Could the UK Lead the Efforts to Prevent and Prosecute Acts of Genocide?

by | Aug 3, 2017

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About Ewelina U. Ochab

Ewelina U. Ochab is a legal researcher, human rights advocate and author. Ochab works on the topic of the persecution of minorities around the world, with main projects including Daesh genocide in Syria and Iraq, Boko Haram atrocities in West Africa, and the situation of religious minorities in South Asia. Ochab has written over 30 UN reports (including Universal Periodic Review reports) and has made oral and written submissions at the Human Rights Council sessions and the UN Forum on Minority Issues. Ochab is currently working on her PhD in international law, human rights and medical ethics. Ochab is a Contributor to Forbes. She has also published in HuffPost, the Providence Magazine, Oxford Human Rights Hub, UnHerd, and Washington Examiner.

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Ewelina U. Ochab, “Could the UK Lead the Efforts to Prevent and Prosecute the Acts of Genocide?” (OxHRH Blog, 3 August 2017) <https://ohrh.law.ox.ac.uk/could-the-uk-lead-the-efforts-to-prevent-and-prosecute-the-acts-of-genocide> [Date of Access]

In early July, leading researchers and scholars in the field of genocide met at the University of Queensland to ‘examine the growing crisis and revisit the two core components of the Convention: justice for acts of genocide, and prevention of future genocides.’

Almost seven decades later, the two core promises of the UN Convention on the Prevention and Punishment of the Crime of Genocide (‘the Convention’), namely, prevention and prosecution, have gone unfulfilled. States are reluctant to recognise atrocities as genocide even if the particulars of genocide are present. Similarly, states are unwilling to prosecute the acts as genocide, and instead prosecute for lesser offences.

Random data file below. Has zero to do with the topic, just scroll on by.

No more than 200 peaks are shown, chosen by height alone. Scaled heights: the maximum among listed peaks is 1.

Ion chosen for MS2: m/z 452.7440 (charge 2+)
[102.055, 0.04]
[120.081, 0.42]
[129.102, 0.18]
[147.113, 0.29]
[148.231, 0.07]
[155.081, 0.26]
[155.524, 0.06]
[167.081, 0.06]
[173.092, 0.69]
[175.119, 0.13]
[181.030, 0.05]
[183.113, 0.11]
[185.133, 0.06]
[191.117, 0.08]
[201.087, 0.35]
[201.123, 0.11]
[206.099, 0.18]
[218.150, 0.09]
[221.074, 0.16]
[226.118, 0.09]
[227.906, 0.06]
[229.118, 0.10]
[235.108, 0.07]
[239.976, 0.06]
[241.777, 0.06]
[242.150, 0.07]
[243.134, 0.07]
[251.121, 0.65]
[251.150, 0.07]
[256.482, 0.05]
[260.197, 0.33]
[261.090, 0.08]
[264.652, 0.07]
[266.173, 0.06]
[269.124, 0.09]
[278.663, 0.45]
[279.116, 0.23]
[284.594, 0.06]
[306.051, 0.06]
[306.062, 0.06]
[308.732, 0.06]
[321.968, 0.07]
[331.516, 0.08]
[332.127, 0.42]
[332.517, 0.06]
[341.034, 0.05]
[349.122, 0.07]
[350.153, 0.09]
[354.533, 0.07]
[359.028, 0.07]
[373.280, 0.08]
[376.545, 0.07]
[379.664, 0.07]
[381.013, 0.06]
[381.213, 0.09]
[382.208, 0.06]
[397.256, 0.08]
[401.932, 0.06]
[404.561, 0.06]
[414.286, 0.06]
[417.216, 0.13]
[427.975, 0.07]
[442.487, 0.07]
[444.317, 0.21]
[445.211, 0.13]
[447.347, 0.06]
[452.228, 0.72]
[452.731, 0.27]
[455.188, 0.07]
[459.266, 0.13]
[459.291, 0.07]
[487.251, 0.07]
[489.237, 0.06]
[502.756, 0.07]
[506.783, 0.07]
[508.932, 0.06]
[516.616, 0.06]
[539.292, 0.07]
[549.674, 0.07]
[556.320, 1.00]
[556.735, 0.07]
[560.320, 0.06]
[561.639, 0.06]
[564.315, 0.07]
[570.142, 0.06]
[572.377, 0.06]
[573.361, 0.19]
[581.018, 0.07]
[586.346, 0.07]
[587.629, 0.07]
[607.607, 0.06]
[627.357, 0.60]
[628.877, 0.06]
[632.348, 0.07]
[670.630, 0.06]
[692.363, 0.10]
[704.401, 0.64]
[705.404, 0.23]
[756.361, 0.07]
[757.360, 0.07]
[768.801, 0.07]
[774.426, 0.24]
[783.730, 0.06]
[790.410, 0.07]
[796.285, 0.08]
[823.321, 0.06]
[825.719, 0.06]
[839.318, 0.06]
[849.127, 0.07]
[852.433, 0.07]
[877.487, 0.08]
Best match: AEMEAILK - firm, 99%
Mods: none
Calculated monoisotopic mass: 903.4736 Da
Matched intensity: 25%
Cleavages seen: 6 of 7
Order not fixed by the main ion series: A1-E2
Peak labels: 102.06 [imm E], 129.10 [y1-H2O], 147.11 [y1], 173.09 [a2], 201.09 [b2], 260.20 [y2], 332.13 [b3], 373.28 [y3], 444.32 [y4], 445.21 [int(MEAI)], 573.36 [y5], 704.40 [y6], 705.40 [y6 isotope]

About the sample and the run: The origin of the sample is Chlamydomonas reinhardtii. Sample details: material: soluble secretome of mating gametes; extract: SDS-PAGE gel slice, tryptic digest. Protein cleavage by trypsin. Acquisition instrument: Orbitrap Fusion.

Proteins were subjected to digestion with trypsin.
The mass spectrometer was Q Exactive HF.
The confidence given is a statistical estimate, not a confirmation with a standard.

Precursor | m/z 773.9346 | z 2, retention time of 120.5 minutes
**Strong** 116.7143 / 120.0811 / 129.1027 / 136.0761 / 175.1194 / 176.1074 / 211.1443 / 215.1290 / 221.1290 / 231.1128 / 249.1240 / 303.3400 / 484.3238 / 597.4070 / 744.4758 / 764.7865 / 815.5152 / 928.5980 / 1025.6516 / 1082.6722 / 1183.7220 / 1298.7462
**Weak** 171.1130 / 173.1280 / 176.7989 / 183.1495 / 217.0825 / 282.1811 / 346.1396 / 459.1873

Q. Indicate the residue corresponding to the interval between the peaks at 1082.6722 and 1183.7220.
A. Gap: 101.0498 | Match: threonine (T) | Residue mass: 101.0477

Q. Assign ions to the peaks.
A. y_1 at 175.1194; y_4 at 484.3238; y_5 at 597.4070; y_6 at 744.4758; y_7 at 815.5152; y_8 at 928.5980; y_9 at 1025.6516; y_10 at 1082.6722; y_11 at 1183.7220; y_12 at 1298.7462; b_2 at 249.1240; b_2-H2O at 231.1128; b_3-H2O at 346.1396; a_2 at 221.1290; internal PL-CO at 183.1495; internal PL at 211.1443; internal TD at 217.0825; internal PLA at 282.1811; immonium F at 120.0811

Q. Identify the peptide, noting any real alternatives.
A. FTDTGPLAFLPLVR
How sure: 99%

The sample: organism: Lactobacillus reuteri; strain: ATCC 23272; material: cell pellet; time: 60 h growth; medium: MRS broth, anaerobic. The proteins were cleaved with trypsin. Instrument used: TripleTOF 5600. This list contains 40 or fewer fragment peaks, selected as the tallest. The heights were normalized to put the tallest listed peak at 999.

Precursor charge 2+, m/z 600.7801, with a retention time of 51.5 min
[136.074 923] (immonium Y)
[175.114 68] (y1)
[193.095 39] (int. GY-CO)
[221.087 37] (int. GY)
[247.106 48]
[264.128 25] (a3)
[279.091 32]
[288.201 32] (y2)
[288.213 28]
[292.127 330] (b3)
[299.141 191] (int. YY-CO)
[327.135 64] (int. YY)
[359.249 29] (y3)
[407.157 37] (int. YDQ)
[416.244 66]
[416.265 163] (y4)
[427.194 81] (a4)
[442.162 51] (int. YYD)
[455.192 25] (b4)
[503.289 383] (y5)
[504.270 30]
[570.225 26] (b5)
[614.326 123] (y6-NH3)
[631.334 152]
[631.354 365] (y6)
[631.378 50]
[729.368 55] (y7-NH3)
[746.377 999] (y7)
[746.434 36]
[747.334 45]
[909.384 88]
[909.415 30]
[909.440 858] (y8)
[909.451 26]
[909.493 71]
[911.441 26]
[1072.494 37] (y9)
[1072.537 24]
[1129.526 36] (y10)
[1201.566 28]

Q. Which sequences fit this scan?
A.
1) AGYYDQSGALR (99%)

The UK is no different and does not have a good record in keeping the promises under the Convention. The underlying problem is that the UK has a history of failing to recognise mass atrocities as genocide, whether the historical Armenian genocide or current and ongoing Daesh genocide against Yazidis, Christians and other religious minorities.

While such a failure to recognise genocide is glaring in every case, the denial of making such recognition in the event of an ongoing genocide is unacceptable. The Convention obliges the UK Government to make such a determination in every case of genocide, to prevent (or to stop) genocides and to prosecute the perpetrators.

The UK Government has refused to acknowledge that genocide is occurring in Syria and Iraq, despite growing political support in the UK (and all over the world).

The UK Government’s response is that the decision whether the acts constitute genocide or not is a matter for the ‘international judicial system’ and not Governments or other non-judicial bodies. This is a long-standing government policy, but it is contrary to the UK Government’s obligations under the Convention. To take decisive action to prevent genocide, the very first step must be to recognise when genocide is taking place or is attempted.

In the case of Daesh atrocities in Iraq, the UK has taken steps, but they fall short of meeting the Convention obligations. On 19 November 2016, the UK launched a global campaign to bring Daesh to justice for its crimes committed in Iraq. The Daesh atrocities committed in Iraq against religious minorities constitute genocide, and hence the global campaign may seem like the UK fulfilling its obligation to prosecute the acts of genocide under the Convention. However, the UK has not formally recognised the Daesh genocide yet. Furthermore, the coalition has not progressed with any concrete proposals. The step to bring Daesh to justice is a one-off act and does not change the UK’s poor record under the Convention.

To combat the UK Government’s long-standing poor record, Lord David Alton of Liverpool introduced the Genocide Determination Bill, a private members’ bill, with the aim to ‘provide for the High Court of England and Wales to make a preliminary finding on cases of alleged genocide; and for the subsequent referral of such findings to the International Criminal Court or a special tribunal.’ The bill had its first reading on 13 June 2016, namely, 68 years after the UN General Assembly adopted the Convention. Because of the snap election, the bill did not progress any further. Now the new Parliament is up and running, Lord Alton has brought the bill back before the House of Lords. The bill was re-introduced on 13 July 2017. However, as the bill is 58th in line, the chances are very weak for the bill to be debated anytime soon, even though it has now been 69 years since the Convention was adopted. The UK simply needs to do more to prevent and prosecute acts of genocide: Lord Alton’s bill would be a good start.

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